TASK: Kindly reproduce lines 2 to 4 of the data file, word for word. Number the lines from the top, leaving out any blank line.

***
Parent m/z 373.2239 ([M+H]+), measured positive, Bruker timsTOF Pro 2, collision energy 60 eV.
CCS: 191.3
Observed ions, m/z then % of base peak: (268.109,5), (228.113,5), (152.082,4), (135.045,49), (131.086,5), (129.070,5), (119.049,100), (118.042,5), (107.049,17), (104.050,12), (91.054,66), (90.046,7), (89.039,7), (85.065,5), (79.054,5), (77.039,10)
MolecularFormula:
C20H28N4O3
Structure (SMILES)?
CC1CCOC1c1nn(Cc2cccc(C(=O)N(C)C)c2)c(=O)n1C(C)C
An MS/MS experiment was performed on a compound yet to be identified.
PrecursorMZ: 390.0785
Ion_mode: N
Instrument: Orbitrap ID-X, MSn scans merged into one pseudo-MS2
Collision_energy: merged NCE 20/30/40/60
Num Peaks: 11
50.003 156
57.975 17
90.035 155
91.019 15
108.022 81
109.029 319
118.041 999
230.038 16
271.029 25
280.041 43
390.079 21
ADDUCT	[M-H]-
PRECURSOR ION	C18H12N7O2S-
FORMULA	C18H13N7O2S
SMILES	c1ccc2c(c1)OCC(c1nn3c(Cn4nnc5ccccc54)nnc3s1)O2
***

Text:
CCS: 191.3
Observed ions, m/z then % of base peak: (268.109,5), (228.113,5), (152.082,4), (135.045,49), (131.086,5), (129.070,5), (119.049,100), (118.042,5), (107.049,17), (104.050,12), (91.054,66), (90.046,7), (89.039,7), (85.065,5), (79.054,5), (77.039,10)
MolecularFormula: